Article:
A rich tribute

A rich tribute

Varied path

A rich tribute

If you like your movies veiled and watered down, the works of Girish Kasaravalli aren’t for you. In yet another Girish Kasaravalli film festival, the director’s subtle craftsmanship, compassionate treatment of scripts and realistic narratives were highlighted, this time at the National Gallery of Modern Art. 

The 3-day event which took place over the weekend began with a tribute to the parallel cinema director in the form of O P Srivastava’s debut feature film, ‘Life in Metaphors: A Portrait of Girish Kasaravalli’. The docu-biography demystified the humble filmmaker who, because of his distaste for marketing, remains an enigma to most. But the festival wasn’t just about Girish; it was an examination of his filming technique through 6 of his most popular films — ‘Tayi Saheba’, ‘Ghatashraddha’, ‘Dweepa’, ‘Kurmavatara’, ‘Kansembo Kudreyaneri’ and ‘Gulabi Talkies’. 

In conversation with Suresh Heblikar (who plays ‘Appa Sahib’ in ‘Tayi Sahiba’) and O P Srivastava, Girish talked about his influences and days at Film and Television Institute of India (FTII), which formed the base for his career. Just as author U R Ananthamurthy distinguished between ideological and philosophical films in Srivastava’s feature, saying that the former is a way for directors to manipulate the audience by injecting their thoughts into a narrative, while the latter works on one’s subconscious over a period of time and allows them to form opinions of their own, Girish said that he likes to make the audience think. This, he added, is something he learnt at FTII. 

“My teachers made us think about every shot we took. I had to justify why I added a closeup and what significance it held for that scene.” Therefore, the audience plays an active role in a dialogue with society. 

If one is familiar with Girish’s works, they can spot his narrative technique almost immediately; he doesn’t force his opinions on viewers but gets them engaged about so-called sensitive topics like caste, gender and minorities. “I want to provoke people to think, that’s how a dialogue develops. And not on a short term basis — a good film will change you over a period of time,” said Girish.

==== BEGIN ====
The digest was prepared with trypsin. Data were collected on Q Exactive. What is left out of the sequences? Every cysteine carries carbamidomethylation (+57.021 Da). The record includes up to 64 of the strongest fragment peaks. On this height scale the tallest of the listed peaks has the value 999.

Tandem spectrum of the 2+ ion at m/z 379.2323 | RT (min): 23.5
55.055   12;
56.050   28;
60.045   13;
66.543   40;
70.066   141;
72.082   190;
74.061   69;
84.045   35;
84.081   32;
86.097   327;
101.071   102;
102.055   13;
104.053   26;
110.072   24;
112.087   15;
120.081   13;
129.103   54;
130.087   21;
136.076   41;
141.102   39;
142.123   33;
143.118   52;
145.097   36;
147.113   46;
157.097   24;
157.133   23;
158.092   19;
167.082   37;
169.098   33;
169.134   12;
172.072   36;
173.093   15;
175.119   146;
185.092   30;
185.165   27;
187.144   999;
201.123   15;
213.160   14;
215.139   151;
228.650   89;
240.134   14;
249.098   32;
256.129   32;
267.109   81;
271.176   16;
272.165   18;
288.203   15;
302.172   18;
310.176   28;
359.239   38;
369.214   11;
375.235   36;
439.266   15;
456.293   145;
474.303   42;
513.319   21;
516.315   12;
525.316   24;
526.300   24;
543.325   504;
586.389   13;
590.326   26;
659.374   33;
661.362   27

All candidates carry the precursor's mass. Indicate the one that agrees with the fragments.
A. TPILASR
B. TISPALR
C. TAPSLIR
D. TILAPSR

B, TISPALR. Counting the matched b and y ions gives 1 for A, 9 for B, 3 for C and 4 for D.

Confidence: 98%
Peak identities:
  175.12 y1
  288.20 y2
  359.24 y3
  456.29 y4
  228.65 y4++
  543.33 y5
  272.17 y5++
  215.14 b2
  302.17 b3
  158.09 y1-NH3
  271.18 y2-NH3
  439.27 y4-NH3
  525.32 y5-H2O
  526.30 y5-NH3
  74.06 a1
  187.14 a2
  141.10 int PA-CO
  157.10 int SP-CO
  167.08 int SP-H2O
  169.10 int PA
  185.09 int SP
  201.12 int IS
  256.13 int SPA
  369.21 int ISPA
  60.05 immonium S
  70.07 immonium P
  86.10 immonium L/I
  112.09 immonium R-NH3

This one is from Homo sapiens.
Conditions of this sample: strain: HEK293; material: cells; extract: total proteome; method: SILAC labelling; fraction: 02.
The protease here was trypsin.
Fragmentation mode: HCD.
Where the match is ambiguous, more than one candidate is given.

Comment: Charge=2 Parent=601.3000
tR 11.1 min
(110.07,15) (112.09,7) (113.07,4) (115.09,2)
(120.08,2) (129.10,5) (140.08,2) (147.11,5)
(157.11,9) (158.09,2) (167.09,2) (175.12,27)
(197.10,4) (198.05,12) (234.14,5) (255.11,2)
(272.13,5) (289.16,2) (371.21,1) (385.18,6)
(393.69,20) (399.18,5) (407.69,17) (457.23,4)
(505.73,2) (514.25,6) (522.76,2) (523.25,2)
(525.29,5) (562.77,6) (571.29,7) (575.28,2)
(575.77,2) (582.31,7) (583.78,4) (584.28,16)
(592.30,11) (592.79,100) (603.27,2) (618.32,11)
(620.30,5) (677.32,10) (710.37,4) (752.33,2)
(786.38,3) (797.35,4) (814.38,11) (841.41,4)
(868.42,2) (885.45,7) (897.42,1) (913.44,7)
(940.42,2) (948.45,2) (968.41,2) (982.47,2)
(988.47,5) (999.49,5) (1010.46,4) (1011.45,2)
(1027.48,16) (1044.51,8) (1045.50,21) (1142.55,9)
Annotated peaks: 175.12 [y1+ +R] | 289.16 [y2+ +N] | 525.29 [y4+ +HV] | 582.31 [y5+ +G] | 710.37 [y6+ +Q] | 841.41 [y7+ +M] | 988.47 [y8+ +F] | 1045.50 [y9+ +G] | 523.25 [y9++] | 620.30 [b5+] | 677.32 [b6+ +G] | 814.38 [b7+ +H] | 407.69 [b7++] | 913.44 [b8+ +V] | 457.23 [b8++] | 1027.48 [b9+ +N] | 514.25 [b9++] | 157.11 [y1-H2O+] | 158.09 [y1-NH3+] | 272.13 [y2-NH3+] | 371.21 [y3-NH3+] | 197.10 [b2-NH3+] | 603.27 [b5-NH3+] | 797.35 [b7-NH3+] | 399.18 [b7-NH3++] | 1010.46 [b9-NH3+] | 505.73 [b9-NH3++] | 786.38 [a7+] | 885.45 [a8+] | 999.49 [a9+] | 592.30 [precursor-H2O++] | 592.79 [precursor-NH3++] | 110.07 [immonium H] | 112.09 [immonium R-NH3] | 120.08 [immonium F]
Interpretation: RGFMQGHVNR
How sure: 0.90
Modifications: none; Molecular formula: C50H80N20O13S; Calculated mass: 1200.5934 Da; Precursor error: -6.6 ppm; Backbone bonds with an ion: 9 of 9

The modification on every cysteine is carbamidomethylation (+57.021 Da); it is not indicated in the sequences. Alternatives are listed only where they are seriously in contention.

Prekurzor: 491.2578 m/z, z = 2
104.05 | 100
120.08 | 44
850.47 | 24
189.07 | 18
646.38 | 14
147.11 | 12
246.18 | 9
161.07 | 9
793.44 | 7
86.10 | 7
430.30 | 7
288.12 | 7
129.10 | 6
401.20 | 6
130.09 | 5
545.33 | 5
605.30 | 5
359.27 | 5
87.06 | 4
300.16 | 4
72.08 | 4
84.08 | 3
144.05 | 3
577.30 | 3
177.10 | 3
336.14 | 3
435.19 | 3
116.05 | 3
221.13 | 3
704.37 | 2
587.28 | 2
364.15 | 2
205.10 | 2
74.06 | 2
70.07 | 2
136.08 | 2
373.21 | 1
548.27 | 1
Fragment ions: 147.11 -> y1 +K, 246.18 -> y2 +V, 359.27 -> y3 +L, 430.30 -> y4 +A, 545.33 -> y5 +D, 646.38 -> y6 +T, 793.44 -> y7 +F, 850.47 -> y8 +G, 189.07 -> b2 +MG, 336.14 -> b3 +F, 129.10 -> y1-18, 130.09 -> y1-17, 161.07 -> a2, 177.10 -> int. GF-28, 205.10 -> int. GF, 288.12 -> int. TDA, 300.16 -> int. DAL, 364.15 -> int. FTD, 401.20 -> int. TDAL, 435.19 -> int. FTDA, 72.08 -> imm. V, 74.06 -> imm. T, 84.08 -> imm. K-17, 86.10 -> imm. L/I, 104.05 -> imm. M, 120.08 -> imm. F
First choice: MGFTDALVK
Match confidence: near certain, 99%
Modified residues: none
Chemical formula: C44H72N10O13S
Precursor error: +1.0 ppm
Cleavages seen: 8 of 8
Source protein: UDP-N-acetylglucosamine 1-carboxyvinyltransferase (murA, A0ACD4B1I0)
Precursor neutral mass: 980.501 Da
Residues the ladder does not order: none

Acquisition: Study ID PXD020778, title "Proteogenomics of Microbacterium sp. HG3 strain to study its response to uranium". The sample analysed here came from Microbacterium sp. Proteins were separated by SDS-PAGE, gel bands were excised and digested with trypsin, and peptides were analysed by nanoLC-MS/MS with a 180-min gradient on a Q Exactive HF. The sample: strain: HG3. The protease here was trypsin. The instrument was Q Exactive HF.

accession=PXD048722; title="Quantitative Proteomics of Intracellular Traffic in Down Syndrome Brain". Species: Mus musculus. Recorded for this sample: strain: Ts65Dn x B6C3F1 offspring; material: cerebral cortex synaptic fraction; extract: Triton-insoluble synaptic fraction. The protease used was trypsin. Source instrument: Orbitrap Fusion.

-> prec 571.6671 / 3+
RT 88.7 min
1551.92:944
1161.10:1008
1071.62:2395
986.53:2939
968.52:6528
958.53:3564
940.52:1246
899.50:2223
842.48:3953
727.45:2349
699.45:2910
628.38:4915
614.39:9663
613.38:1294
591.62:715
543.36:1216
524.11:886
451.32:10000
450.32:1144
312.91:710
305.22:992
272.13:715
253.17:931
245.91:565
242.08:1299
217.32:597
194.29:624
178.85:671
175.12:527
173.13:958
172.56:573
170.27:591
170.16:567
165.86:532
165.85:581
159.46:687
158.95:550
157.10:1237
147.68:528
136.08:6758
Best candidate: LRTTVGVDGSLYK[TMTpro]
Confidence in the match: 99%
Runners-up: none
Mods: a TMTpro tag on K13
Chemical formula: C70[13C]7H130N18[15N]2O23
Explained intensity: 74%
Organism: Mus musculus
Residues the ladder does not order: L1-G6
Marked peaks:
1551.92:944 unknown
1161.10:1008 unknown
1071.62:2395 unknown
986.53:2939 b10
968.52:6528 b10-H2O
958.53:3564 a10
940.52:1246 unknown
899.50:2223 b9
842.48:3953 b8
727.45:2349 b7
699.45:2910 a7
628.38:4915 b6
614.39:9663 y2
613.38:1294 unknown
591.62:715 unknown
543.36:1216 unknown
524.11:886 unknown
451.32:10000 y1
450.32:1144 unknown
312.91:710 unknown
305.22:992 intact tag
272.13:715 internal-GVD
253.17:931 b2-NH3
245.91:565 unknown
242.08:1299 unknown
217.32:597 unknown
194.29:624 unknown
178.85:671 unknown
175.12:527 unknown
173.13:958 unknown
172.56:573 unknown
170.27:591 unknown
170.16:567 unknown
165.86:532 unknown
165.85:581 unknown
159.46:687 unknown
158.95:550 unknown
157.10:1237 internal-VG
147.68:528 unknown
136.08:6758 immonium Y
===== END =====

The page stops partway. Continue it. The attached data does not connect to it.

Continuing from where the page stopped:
He also explained how nature plays an important role in all his films. This, he said, has to do with his childhood in Tirthahalli, where he grew up amongst the rain and greenery. ‘Dweepa’ is an excellent example of Girish’s metaphorical usage of nature. 

“‘Dweepa’ is not a story about the loss of a geographical location but the submersion of the soul,” he quaintly put it. Known to pick up and enhance great literary works, he said that he doesn’t understand the current trend of alienating literature from filmmaking. 

He also mentioned how India doesn’t have a good circuit for art films. For independent filmmakers to compete with commercial films and gain recognition is hard as, “There aren’t any theatres, like in the West, that show only art films. You can hardly find such spaces.” The point about how art and culture are always the first casualties in budget cuts was also brought up. This short sightedness of the governance has, since long, irked many artistes.